I've been thinking about Einstein's nice argument for the relativity of simultaneity in his popular book. The argument starts with the assumption that the speed of light is the same in every inertial reference frame, and uses this to construct a method for determining whether two events are simultaneous. Basically, this method involves having an inertial observer spatially equidistant between the two events checking whether light reaches her simultaneously from the two events. Given the constancy of the speed of light and the equidistance assumption, it seems to follow that the two events are simultaneous if and only if light reaches the observer simultaneously from the two events. And then Einstein gives a very nice argument that applying this method gives different answers depending on the osberve, and concludes that simultaneity is relative to the reference frame.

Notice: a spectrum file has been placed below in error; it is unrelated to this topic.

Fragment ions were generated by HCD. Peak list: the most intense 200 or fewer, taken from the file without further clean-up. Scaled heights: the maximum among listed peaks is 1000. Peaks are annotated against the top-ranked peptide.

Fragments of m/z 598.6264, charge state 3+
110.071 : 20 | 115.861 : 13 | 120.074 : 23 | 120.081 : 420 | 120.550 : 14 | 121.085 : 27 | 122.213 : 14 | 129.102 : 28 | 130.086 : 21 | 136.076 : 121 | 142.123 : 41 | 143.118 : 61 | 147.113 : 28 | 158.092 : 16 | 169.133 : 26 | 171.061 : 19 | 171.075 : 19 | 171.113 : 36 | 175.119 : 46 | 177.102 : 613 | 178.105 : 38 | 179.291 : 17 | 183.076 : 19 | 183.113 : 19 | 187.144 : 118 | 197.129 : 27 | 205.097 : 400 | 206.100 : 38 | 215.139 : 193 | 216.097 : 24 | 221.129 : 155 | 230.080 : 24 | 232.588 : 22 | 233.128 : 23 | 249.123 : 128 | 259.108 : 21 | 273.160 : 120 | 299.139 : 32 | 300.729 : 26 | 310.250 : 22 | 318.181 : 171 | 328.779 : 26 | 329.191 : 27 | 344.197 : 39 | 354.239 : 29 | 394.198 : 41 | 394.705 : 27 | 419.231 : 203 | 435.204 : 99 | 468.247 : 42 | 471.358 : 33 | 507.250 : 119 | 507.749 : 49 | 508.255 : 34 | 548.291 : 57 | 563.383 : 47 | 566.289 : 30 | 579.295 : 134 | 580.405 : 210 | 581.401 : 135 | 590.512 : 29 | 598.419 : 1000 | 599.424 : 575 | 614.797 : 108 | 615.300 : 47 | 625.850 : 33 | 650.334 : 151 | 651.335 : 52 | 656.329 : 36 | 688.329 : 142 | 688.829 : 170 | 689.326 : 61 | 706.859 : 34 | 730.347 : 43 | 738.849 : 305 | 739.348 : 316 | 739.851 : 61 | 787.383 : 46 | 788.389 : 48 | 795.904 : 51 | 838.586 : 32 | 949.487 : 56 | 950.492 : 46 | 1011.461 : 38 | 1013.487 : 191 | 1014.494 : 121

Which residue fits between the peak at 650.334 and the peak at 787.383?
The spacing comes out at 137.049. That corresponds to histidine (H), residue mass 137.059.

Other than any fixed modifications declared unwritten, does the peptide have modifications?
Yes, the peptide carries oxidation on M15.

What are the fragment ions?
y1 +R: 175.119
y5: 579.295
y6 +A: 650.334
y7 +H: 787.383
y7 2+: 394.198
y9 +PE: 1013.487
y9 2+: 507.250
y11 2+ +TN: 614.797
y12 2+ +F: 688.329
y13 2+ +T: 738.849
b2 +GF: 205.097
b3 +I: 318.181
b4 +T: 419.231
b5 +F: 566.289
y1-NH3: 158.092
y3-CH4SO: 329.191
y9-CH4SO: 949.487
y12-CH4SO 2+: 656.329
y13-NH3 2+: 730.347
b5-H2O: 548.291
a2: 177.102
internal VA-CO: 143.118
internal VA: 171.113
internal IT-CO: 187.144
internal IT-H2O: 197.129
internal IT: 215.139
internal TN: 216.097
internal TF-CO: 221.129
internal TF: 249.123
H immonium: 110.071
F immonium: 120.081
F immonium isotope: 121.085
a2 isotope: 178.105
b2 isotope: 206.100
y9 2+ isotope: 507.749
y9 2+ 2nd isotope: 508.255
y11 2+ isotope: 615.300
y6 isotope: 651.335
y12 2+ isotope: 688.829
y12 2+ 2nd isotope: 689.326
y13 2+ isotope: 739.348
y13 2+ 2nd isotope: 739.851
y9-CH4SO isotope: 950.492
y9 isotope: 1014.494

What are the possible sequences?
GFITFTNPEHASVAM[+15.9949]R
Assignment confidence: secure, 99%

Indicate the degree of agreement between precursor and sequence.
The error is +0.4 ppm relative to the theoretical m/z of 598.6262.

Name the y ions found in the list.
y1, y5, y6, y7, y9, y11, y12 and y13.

But there is something that has been worrying me conceptually about Einstein's account of simultaneity. That account takes for granted that we know what it means for the observer to observe two events simultaneously. But isn't the task to define simultaneity?
I guess not. Einstein seems to presupposing that we already have the notion of simultaneity of events at the location of an observer. Moreover, the details of Einstein's argument assume this principle which I think he doesn't discuss:
- Two events befalling the same observer occur simultaneously in the reference frame of the observer if and only if they occur at the same point in spacetime.